It's no secret that Arkansas has the worst landlord-tenant laws in the nation. It is the only state in the US where tenants are treated as criminals for paying rent late. Every other state in the nation handles this matter in civil court. It is also the only state in the US where landlords are not required by law to maintain their properties. The combination of these two things makes it almost impossible for some tenants to address legitimate issues with property owners. Most landlords do the right thing, but we still need standards in place to stop abuse, just like in 49 other states. Because of this, Arkansas has been labeled "The Worst Place to Rent in America":
In the absence of a statewide law, we should look at local laws. Outgoing District 12 JP Sue Madison brought forward a habitability ordinance for Washington County last year, but it didn’t make it out of committee. She has shared photos of rentals here in Washington County that are just in horrible shape. We’re talking about basic things like no hot water and holes in the roof. The Arkansas legislature will have another chance to fix this issue in early 2021. If they fail to act, I'd like to bring back a new version of this common-sense ordinance locally.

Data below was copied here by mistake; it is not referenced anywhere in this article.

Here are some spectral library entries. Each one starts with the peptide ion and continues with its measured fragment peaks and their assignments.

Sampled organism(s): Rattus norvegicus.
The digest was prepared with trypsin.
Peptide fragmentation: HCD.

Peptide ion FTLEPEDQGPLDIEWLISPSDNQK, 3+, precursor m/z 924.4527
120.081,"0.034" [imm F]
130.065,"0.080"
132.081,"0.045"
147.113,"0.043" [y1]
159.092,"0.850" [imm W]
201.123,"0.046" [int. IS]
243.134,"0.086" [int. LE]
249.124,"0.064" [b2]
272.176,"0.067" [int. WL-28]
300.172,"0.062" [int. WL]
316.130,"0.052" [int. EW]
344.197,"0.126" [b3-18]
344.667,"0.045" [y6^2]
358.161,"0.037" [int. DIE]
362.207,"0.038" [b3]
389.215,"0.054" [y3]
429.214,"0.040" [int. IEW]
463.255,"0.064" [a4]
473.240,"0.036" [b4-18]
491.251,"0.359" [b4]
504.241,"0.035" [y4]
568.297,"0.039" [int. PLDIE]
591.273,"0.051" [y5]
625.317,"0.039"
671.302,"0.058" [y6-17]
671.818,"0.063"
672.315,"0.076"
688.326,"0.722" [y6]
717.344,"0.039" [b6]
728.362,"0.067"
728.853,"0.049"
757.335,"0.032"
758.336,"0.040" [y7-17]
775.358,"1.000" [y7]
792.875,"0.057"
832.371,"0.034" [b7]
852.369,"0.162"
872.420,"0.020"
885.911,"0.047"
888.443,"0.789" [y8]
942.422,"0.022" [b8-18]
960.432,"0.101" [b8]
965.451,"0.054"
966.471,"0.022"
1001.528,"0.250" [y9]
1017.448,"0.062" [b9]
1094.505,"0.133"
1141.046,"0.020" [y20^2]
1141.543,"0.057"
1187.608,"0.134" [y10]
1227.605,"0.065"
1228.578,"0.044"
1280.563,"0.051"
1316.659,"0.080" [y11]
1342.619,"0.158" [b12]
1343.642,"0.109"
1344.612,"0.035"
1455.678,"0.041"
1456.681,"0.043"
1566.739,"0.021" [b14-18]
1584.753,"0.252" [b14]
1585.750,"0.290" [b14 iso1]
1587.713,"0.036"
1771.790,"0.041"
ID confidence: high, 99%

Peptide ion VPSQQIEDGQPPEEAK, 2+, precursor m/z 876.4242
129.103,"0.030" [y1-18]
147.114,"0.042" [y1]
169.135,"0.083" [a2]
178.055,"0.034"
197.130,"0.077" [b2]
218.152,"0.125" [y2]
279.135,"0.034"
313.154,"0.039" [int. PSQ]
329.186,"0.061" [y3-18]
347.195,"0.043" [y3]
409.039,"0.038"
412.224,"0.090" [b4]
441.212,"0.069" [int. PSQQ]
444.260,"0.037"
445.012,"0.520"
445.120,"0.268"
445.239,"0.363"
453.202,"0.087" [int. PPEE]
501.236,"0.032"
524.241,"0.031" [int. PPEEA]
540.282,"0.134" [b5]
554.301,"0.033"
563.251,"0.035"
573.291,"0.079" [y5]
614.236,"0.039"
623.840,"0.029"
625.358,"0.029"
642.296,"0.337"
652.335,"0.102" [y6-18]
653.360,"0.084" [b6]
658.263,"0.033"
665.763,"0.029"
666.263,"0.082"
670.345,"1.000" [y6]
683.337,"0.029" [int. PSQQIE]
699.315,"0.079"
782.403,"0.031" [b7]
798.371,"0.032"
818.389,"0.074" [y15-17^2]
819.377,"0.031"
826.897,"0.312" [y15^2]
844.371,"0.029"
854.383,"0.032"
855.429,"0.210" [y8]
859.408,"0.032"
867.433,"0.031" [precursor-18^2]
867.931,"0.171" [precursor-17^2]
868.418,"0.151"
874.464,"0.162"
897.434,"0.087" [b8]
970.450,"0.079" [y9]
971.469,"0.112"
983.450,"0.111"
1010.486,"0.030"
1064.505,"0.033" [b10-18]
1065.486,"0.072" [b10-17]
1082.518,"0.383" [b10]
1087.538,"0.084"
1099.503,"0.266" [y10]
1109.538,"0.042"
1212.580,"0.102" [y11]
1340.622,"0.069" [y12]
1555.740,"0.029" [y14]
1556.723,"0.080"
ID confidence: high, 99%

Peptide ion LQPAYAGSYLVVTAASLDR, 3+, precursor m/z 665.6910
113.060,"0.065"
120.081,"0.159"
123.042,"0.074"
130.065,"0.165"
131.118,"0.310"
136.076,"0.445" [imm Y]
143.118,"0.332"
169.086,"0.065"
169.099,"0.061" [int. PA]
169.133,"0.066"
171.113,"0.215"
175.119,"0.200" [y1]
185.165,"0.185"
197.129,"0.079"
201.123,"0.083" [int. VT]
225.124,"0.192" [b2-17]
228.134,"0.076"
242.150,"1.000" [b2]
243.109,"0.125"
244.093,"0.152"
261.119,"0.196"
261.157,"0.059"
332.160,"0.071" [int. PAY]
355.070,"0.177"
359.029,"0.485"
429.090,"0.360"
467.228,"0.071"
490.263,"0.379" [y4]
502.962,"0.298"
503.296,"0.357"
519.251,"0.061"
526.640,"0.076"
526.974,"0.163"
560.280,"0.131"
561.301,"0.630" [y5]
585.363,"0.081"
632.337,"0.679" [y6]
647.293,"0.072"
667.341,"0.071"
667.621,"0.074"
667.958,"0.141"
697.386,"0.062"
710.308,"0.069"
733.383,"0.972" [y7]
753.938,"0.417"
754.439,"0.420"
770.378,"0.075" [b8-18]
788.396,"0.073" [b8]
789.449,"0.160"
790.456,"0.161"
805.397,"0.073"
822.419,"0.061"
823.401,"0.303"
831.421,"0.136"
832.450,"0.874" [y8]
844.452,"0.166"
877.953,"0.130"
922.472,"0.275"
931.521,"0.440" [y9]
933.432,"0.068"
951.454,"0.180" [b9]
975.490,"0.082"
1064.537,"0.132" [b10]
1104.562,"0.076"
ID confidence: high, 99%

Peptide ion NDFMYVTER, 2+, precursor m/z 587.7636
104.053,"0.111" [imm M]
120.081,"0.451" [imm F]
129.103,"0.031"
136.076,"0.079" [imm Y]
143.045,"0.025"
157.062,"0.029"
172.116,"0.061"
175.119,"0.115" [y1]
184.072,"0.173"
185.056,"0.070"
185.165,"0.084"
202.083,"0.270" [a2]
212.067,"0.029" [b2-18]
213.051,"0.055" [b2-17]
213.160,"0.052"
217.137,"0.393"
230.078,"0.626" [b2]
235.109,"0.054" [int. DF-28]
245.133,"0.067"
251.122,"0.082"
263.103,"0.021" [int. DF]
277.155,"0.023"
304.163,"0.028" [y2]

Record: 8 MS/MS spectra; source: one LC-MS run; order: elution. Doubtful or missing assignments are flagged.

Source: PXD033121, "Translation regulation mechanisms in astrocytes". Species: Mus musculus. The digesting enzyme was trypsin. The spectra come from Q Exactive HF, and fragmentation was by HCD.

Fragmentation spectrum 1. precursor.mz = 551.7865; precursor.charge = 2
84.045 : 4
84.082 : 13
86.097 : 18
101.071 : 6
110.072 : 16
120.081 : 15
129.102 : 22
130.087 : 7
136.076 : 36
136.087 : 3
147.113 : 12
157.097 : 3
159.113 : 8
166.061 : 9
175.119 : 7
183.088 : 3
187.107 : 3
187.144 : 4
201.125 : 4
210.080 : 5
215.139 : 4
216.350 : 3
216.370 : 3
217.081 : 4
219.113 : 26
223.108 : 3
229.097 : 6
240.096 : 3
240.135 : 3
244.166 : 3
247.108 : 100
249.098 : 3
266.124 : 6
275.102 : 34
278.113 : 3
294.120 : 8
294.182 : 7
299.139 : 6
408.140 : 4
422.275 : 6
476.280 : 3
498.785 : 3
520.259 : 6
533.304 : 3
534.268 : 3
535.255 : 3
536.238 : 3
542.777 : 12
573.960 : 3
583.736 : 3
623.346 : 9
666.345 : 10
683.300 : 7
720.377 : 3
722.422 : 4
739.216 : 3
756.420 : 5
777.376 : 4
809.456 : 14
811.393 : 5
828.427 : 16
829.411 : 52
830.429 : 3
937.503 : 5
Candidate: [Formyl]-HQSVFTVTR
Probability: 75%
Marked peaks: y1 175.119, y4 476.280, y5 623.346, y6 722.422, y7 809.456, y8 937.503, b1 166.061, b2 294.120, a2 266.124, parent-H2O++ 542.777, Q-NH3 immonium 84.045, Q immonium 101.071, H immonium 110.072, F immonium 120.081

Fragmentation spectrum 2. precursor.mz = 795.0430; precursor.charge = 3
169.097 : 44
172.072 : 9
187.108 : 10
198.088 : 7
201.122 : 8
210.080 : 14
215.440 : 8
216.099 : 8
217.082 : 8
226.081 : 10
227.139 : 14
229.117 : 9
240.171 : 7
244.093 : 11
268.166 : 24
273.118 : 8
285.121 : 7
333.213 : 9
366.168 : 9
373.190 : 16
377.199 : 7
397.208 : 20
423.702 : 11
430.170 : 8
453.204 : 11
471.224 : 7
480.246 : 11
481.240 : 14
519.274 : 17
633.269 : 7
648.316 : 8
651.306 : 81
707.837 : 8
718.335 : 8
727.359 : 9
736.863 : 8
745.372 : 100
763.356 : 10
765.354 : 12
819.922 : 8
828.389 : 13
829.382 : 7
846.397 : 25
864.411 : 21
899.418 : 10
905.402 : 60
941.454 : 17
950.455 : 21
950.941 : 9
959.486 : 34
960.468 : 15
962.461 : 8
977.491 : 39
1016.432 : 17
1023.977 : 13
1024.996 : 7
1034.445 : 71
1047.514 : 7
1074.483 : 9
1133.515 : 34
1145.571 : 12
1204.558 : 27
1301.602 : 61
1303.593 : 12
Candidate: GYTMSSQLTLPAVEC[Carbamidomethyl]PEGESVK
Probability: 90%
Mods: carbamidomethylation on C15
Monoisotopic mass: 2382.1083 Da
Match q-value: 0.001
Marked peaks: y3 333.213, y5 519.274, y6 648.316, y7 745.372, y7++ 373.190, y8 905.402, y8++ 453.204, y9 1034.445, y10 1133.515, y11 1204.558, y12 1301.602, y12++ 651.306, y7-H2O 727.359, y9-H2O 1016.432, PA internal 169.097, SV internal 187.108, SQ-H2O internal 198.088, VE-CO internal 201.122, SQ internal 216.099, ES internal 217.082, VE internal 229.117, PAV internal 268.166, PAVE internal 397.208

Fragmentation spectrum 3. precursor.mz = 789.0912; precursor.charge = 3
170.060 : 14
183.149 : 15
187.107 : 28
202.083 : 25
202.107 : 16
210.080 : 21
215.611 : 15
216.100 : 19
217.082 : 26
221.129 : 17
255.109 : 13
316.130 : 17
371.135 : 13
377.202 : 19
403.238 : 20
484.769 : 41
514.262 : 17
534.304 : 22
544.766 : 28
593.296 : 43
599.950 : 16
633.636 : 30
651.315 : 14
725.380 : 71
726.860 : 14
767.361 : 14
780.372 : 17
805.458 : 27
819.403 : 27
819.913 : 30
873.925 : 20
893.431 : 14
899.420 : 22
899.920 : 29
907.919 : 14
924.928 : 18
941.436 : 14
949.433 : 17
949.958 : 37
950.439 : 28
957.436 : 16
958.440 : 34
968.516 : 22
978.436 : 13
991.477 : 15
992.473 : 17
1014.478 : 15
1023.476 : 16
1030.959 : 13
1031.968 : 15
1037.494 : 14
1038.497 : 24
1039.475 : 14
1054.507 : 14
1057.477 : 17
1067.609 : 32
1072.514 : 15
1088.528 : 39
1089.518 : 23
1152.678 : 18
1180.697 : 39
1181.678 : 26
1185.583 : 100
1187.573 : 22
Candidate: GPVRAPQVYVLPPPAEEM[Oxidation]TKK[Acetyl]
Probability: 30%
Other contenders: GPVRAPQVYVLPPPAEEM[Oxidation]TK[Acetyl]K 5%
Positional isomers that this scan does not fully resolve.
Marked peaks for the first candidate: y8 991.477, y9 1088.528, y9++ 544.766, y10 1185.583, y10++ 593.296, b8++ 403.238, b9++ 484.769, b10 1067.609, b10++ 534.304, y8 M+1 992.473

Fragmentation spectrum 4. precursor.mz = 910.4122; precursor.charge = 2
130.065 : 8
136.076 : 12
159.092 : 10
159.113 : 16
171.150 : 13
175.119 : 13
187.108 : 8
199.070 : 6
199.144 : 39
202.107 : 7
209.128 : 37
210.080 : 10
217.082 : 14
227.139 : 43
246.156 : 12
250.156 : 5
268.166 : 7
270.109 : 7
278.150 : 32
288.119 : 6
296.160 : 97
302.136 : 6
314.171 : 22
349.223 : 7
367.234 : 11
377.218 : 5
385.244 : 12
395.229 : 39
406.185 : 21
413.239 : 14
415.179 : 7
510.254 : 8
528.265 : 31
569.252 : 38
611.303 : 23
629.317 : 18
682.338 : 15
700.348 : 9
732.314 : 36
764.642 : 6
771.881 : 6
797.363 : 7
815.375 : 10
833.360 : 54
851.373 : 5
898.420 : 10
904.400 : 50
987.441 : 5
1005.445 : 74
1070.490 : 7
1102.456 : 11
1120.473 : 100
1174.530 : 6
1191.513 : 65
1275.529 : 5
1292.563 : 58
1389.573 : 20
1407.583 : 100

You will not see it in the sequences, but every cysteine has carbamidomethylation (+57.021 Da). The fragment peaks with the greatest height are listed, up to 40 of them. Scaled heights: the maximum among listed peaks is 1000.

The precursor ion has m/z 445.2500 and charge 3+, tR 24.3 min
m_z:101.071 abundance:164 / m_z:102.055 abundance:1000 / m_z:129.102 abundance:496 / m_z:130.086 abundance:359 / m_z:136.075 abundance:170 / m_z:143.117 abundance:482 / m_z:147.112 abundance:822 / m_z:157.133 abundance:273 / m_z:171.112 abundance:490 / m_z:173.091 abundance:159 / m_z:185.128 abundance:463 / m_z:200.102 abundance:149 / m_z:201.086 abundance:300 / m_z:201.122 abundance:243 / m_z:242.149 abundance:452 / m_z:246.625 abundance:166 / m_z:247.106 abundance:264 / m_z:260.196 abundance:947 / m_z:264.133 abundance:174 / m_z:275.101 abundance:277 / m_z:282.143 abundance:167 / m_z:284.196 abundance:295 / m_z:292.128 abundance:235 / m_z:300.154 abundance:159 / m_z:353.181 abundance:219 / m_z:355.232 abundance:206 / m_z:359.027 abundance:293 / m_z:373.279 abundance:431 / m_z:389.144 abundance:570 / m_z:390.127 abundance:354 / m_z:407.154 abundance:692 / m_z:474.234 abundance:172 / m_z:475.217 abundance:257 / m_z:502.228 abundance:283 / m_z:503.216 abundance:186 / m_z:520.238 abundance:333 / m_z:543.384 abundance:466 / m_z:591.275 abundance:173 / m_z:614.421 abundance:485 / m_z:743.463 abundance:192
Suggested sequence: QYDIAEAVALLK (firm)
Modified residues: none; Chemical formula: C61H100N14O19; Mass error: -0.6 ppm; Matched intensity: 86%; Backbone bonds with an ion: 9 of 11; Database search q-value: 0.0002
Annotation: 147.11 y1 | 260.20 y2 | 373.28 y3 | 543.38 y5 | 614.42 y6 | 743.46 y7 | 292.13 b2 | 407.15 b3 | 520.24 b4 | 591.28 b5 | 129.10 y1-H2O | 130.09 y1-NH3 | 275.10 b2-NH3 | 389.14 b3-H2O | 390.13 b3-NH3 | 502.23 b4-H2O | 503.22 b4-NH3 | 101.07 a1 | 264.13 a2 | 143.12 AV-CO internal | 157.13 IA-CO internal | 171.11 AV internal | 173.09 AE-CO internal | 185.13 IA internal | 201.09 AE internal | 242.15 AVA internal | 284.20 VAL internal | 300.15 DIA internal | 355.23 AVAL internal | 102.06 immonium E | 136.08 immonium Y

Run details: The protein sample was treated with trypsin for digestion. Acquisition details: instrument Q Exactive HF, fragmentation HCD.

Passing an ordinance at either the state or county level could help decrease the number of people experiencing homelessness here in District 12. The district has the bulk of the homeless population in Washington County. The Fayetteville Housing Authority (which covers all of Washington County except Springdale) is on track to get an additional $200,000 a year in voucher money on a permanent basis starting in 2021. But the vouchers can only be used on housing that meets HUD’s Housing Quality Standards. Having more units that meet those standards will help reduce the number of people experiencing homelessness in our district.
During my time on the FHA Board, I learned that because of rising rents in Fayetteville, many of the people we served were being forced to take the vouchers they received and move out of the city. They are using them in the County instead, where rents are less expensive, or in more affordable cities like Lincoln and West Fork. I'm all about partnerships, so I'd like to see the county work together with organizations like the FHA to educate more property owners about the benefits of accepting vouchers, so they can be used in more places. Those benefits include having vetted tenants, receiving direct deposit payments, and low delinquency rates.